The seminar touched very briefly on various community conflict resolution mechanisms that have been developed and effective applied to resolve conflicts in the Muslim world such as wasata (mediation), sulha (reconciliation) and hewar (dialogue).
Please click here to view a video of the proceedings (video courtesy of IoFC)
A selection of photos are presented below courtesy of Jonty Herman and Amaani Niyaz
The following speakers have now been confirmed to speak at the forthcoming conference ‘Iraq 10 Years – Examining a Decade of Turbulence’ on the 8th of April 2013.
- Wadah Khanfar – Director, The Sharq Forum (former DG of Al-Jazeera)
- Clare Short – Former Minister for International Development
- Jonathan Fryer – British writer, broadcaster and academic
- Dr Basil Hussein – Expert on Iraqi politics
- Professor Rosemary Hollis – City University; formerly with Chatham House
- Professor Norman Kember – Christian pacifist activist, held captive in Iraq in 2005
- Ahmed al-Hemyari – Head of Public Relations, Al-Shaheed Al-Sadr Office, London
- Professor Phil Marfleet – Director, Refugee Research Centre, University of East London
Places still available. Please click here to register
For further information about the conference, please click here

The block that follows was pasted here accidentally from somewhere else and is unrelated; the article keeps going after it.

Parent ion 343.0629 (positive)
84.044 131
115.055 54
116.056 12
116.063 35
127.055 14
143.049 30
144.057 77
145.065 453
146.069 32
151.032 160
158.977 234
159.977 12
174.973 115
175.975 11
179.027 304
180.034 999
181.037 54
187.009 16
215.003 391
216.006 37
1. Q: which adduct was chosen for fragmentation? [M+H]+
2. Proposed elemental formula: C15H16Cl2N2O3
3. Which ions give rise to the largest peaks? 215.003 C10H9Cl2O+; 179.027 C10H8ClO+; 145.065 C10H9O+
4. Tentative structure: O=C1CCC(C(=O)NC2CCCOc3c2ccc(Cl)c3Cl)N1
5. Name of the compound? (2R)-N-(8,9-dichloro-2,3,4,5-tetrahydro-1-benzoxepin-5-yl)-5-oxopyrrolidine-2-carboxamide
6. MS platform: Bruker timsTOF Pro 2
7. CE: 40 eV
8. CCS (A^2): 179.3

The 9th of April 2013 will mark 10 years after the fall of Baghdad and in what was to be a symbolic justification for the intervention by Allied forces, the statue of Saddam Hussein was toppled in Baghdad amidst televised scenes of ‘jubilation’.
Ten years on, Iraq continues to search for a unifying national identity. After 2003, Iraq’s different communities retreated to their sectarian and ethnic enclaves for protection and for the survival of their various cultures. Presently, the country is fast descending into de facto three separate entities.
A timely conference to be held on 8th April 2013 at The Commonwealth Club, organised by The Cordoba Foundation and The Sharq Forum will primarily review and examine the achievements and failures of a decade’s long intervention in Iraq by Western-led forces and regional powers. The conference will also examine the nature and shape of future international interventions in the region. Despite the huge cost to state and society, Iraq will continue to play a strategic role in the region provided it addresses its internal political and social challenges.